(One of the undeniably charming things about the Connery and Roger Moore  Bond films is the way that the United Kingdom is portrayed as being the world’s unofficial third superpower.)

Cut to Hong Kong, where James Bond is lying in bed and asking his latest conquest, “Why do Chinese girls taste different?”  And, at this point, I think it’s fair to say that Bond is really lucky that he looks like a young Sean Connery.  Suddenly, gunmen storm the bedroom and open fire, apparently killing 007.

Oh no!  I guess the world is doomed, right?  We’re left to consider this sad reality as we watch the opening credits and listen to Nancy Sinatra sing the film’s excellent theme song.

Well, of course, James Bond isn’t really dead.  He faked his death so that he can safely go to Tokyo and investigate who was behind the attack on the space craft.  You Only Live Twice was filmed almost entirely on location in Japan and a good deal of the film’s first half is devoted to scenes of Bond simply observing Japanese culture.  It’s a bit like Lost In Translation with an espionage subplot.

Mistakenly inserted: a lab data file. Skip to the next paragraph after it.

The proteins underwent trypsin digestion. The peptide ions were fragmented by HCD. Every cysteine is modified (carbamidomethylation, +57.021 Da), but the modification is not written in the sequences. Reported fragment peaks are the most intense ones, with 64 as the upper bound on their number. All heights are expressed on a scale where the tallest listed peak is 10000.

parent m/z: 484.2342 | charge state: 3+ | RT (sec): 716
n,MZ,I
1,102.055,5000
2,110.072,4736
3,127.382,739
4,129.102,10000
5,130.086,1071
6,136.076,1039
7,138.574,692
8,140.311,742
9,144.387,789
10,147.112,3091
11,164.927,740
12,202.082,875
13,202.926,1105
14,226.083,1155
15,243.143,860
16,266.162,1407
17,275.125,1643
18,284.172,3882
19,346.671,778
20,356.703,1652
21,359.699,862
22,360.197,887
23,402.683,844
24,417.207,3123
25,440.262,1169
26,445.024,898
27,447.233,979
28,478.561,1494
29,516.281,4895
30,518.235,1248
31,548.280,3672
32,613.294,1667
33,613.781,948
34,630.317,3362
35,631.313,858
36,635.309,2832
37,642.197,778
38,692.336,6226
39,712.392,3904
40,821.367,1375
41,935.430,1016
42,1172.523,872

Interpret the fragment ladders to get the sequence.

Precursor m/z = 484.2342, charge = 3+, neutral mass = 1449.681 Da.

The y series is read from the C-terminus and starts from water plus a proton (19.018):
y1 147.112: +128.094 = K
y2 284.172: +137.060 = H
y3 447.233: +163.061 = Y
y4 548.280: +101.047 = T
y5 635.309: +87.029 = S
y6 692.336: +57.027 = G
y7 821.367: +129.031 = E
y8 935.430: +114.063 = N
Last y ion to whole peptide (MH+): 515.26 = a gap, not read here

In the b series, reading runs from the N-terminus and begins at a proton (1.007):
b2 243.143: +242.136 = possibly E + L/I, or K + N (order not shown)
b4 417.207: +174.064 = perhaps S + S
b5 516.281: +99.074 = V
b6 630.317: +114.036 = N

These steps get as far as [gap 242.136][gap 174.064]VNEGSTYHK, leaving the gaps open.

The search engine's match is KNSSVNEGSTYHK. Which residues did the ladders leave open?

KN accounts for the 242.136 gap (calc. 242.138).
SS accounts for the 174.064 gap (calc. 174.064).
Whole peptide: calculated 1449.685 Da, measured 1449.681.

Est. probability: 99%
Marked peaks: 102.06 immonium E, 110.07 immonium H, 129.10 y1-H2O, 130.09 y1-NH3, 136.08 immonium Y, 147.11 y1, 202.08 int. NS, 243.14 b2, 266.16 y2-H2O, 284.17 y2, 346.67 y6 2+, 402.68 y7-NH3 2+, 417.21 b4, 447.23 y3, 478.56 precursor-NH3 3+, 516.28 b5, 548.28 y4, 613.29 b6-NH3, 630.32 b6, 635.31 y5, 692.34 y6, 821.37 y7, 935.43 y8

After fighting a few random henchmen, Bond meets Tiger Tanaka (Tetsuro Tamba), the head of the Japanese secret service.  Tanaka seems to spend the majority of his time getting massages from the dozen or so young women who wait on him hand-and-foot.  “In Japan,” he tells Bond, “men come first, women come second.”  “I might just retire here,” Bond replies.  Uhmmm…okay.  Thank you, 1967.

In order to continue the ruse that Bond’s dead, Tanaka arranges for Bond to take on an assumed identity.  After being trained on all aspects of Japanese culture and on how to fight like a ninja, Bond is heavily disguised to look like a Japanese fisherman.  Tanaka arranges for Bond to fake marry a local girl named Kissy (Mie Hama).  Kissy is probably one of the least interesting Bond girls in the history of the franchise.  Beyond walking around in a bikini while wearing high heels, Kissy just doesn’t have much of a personality.